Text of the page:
Why in news?

The Delhi Pollution Control Committee (DPCC) has shut down 30 illegal vehicle scrapping units in outer Delhi for causing air pollution.

Scrapping causes pollution

  • The processes of dismantling and scrapping of End of Life Vehicles [ELVs] often in an unscientific manner generate toxic fumes, chemicals which affect air quality.
  • Vehicular pollution has been top-of-mind for the government, which has been taking various measures over the last few years to tackle this.
  • The ban on vehicles over a certain age from plying in the National Capital Region, the leap to BS VI emission norms from BS IV and the thrust on electric vehicles have all been directed at combating pollution.
  • As the country transitions to BS VI vehicles from April 1, 2020, a scheme to scrap old trucks will help the sale of new BS VI trucks which have the capacity to drastically reduce emission of particulate matter and nitrogen oxide.

Vehicle scrappage policy

  • Scrappage policy refers to the provision of financial incentives to the owners of vehicles to get them to scrap outdated models and replace them with newer vehicles.

  • When it was originally conceived in May 2016 as the Voluntary Vehicle Fleet Modernisation Programme, it was decided that vehicles, mainly trucks, older than 10 years or those below BS IV emission standards would be eligible for incentives if they were scrapped and replaced with new ones.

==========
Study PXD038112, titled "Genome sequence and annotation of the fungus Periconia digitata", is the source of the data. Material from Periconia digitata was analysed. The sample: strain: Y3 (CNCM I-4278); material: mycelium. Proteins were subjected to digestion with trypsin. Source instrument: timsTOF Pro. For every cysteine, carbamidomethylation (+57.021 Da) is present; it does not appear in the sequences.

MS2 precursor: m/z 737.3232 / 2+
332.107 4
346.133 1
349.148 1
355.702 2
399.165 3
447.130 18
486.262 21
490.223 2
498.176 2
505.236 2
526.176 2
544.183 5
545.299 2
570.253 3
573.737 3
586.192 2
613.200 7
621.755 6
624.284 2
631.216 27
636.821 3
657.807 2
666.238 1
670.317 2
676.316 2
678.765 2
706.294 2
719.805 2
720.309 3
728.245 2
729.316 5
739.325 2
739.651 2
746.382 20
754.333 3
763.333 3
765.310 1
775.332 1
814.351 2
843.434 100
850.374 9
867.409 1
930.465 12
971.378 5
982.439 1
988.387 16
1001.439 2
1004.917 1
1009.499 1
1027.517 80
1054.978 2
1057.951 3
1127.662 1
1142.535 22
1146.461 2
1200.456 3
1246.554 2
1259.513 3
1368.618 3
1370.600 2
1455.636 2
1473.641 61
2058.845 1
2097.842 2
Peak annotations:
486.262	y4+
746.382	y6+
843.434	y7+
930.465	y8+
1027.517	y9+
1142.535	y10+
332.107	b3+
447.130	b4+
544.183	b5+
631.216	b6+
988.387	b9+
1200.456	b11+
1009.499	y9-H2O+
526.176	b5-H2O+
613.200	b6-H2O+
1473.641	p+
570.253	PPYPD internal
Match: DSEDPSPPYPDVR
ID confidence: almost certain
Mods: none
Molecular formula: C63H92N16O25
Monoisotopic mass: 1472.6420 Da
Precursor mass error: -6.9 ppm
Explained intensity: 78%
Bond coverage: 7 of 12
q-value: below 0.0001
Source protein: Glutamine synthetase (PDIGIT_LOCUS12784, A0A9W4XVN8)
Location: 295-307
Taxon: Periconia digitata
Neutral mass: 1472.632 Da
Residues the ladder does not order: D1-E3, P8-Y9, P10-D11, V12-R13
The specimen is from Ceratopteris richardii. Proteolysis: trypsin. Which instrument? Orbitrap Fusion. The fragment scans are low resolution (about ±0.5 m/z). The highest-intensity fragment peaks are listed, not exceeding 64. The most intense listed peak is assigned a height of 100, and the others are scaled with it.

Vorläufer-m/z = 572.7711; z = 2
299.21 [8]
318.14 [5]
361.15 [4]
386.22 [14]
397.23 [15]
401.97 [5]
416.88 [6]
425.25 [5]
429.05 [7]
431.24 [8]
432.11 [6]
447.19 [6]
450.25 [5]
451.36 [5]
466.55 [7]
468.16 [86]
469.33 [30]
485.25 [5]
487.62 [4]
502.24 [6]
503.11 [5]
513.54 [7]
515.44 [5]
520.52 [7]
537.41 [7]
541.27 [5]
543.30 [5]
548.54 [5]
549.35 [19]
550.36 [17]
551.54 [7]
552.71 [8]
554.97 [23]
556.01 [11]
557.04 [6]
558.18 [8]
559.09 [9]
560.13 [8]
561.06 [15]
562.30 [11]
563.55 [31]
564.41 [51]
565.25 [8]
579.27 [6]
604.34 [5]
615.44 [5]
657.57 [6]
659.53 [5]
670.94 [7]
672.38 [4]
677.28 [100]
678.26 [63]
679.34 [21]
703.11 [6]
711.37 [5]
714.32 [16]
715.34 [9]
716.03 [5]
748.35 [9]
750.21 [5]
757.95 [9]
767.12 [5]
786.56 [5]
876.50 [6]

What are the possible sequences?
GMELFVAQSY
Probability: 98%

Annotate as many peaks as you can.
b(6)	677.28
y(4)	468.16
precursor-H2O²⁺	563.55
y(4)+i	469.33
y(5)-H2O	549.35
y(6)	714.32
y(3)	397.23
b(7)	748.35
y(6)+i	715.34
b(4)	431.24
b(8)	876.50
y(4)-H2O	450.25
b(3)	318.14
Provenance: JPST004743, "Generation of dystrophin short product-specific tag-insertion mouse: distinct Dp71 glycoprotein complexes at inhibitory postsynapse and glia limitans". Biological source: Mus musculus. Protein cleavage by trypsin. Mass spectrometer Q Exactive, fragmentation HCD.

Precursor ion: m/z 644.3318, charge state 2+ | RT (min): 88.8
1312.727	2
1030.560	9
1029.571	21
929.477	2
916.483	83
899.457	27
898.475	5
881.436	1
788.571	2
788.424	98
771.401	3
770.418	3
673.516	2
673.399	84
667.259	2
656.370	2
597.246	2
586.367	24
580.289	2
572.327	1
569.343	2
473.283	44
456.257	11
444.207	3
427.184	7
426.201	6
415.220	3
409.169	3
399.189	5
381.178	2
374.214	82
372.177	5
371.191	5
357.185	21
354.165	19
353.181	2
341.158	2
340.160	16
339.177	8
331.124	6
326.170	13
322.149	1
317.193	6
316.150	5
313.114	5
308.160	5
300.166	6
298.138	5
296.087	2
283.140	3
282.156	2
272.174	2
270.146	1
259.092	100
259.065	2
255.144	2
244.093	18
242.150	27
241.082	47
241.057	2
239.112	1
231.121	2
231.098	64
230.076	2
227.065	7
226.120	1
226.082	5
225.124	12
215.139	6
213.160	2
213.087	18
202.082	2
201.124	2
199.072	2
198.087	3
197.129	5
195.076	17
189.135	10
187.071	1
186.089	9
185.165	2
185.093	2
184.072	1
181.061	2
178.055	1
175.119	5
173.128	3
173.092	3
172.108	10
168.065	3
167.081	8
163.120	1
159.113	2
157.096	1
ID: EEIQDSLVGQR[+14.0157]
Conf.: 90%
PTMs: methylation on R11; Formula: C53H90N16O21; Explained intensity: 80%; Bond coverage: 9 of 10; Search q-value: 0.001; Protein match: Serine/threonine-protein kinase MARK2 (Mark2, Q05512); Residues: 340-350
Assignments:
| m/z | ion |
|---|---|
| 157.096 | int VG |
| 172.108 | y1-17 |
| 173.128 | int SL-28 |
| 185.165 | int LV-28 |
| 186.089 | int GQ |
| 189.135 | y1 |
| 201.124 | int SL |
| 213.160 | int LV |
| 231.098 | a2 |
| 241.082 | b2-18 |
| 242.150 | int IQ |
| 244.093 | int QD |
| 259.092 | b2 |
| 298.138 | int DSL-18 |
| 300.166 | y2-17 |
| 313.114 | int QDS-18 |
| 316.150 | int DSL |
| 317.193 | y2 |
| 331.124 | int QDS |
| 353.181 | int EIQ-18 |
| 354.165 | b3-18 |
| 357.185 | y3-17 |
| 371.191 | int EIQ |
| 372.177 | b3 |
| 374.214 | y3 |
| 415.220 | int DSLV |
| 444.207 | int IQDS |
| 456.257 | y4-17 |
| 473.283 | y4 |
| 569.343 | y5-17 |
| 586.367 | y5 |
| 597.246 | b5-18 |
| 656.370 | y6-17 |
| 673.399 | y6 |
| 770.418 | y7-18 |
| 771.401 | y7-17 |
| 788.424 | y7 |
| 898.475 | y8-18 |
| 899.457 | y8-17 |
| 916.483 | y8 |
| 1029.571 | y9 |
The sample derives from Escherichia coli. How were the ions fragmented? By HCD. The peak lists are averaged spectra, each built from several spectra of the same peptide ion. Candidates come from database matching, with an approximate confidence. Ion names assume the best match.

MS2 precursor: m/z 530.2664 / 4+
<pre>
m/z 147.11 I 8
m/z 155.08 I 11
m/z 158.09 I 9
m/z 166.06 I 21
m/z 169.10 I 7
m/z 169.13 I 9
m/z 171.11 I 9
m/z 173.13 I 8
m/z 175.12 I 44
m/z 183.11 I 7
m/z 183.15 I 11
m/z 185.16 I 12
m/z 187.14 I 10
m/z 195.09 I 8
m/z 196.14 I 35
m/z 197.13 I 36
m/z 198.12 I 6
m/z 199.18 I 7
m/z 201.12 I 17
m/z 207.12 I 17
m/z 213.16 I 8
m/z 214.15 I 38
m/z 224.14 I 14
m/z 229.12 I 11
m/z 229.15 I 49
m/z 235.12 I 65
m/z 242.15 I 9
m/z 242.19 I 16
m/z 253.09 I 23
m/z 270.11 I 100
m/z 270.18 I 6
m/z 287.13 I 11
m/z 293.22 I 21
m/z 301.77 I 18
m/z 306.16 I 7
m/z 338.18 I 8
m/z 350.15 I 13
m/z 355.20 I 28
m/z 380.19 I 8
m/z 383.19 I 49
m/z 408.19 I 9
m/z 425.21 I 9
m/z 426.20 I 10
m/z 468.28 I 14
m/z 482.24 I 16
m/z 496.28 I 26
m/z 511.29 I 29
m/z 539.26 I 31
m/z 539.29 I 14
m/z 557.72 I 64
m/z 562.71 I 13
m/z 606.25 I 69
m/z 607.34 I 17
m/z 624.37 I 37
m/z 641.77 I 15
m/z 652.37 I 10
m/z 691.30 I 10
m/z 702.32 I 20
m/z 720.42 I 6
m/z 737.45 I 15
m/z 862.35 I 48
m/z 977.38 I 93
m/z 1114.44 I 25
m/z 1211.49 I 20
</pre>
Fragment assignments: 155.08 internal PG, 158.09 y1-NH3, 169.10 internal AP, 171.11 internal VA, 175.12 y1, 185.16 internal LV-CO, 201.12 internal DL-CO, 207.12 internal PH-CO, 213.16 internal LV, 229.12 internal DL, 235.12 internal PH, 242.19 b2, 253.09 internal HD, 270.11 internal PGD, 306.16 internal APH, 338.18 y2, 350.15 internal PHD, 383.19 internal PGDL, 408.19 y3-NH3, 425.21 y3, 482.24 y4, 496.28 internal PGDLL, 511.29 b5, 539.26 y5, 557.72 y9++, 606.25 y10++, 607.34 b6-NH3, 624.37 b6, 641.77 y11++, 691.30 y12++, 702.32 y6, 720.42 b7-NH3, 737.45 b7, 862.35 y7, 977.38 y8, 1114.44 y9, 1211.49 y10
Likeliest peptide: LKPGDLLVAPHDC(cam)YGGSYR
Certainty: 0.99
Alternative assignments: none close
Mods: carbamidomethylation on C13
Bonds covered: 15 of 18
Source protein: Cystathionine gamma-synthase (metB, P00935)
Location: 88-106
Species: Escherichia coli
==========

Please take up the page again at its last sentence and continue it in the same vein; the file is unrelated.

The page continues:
• A 50 per cent waiver on excise duty on new vehicles and discounts from the auto manufacturers were envisaged as incentives.
  • In March 2018, the age of vehicles to be scrapped was increased to 20 years and the implementation date was set to April 2020.

Parliament passes Insolvency and Bankruptcy code bill


Mains: General Studies-III: Technology, Economic Development, Bio diversity, Environment, Security and Disaster Management

Why in news?

The Lok Sabha on Monday passed the Insolvency and Bankruptcy Code (Second Amendment) Bill, which provides that insolvency proceedings against defaulting companies will not be initiated for at least six months starting from March 25.

Key details

  • It was earlier passed by the Rajya Sabha.
  • Finance Minister Nirmala Sitharaman said the Code was not a recovery law.
  • The creditors, including MSMEs (micro, small and medium enterprises), had several other options to recover their claims.
  • The proposed amendments, brought in the form of an Ordinance on June 5, suspended the application of three provisions to prevent any company, stressed due to the COVID-19 situation, from being pushed into insolvency proceedings.
  • A provision for further extension of six months has also been given. The initial six-month period would end on September 24.